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Prahlad in 23 lab

If you read the description for Distributed Systems and Fields (ENGS 23) on the Thayer School of Engineering website, you might be confused. You might ask, "What do people even do in ENGS 23?" Well, I was mystified too before this term started, but I have to say that the class is a lot more exciting than it may seem.

ENGS 23 is a required course for the Bachelor of Engineering (BE), an accredited engineering degree. For more information on the BE, check out my previous blog post here. ENGS 23 builds off information taught in Systems (ENGS 22), a required course for undergraduate engineering majors.

ENGS 23 textbook
Our textbook.

At the beginning of the term we were all given a thick textbook written especially for the class by our professor, Ulf Österberg, and professor Eric Hansen. While professors promoting their own textbook can be an iffy scenario, in this case our textbook, nicknamed SFW for System, Fields, and Waves, is extremely helpful in understanding content.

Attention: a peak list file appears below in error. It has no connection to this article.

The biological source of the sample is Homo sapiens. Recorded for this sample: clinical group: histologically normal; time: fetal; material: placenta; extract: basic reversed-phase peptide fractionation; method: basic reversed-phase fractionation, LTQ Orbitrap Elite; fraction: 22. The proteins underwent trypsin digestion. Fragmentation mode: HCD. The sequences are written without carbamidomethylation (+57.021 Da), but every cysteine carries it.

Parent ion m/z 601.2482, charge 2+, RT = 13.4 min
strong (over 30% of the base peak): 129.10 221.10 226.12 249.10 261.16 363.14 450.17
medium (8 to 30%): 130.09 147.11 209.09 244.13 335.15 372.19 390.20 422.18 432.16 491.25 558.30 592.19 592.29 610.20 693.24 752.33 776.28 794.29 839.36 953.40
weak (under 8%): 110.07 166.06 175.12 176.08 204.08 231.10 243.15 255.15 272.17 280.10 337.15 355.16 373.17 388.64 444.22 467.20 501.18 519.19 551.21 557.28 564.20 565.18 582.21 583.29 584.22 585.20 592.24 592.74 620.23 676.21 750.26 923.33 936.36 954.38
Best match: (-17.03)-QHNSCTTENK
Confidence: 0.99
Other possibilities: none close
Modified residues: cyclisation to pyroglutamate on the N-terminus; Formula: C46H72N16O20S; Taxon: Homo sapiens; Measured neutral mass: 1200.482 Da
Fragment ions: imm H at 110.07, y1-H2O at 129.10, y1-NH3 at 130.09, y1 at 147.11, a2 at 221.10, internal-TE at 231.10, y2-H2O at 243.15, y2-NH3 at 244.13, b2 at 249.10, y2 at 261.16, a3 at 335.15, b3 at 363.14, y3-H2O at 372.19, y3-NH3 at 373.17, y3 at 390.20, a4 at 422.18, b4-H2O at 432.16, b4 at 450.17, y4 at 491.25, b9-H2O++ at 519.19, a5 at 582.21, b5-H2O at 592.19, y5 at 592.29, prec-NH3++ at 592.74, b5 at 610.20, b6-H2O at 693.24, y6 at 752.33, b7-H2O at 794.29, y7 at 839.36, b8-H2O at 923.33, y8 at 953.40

ENGS 23 lab scope output
Our oscilloscope output showing effects of the open termination end condition of our coaxial cable.

ENGS 23 lab resistor
We attached this resistor to the end of our stripline to see the effects of nearly-matched resistance on our voltage.

ENGS 23 includes four labs that take place outside of class hours. These labs enable us to get hands-on experience with the concepts presented in the course. Our most recent lab was on the Electrical Transmission line. The lab allowed us to look at the effect of the cable itself on transmission of a signal. In the lab we sent a square wave input into a 60 ft coaxial cable as well as a stripline and saw signal reflection within the cables due to different end conditions. 

In addition to our labs, we have weekly problem sets. These are difficult, yet rewarding. Last week in our problem set we modeled the movement of a CO2 molecule using a mass-spring model. We found an equation to describe modes of the molecule such as symmetric stretch, asymmetric stretch, and bending! How cool is that?

In our most recent homework, we used Fourier series to approximate functions. If you are taking calc in high school, you might be familiar with Taylor series. A Fourier series is similar to this, but instead of using a series of power functions, for a Fourier series you use sine and cosine functions! It is amazing that we can describe x^2, a triangle wave, or even a sawtooth wave with these periodic functions! 

Scope output ENGS 23 lab
Our scope output from the stripline.

ENGS 23 is much more enjoyable than I expected when I signed up for the course, mostly because Professor Österberg does a great job at making the complex material of the course exciting.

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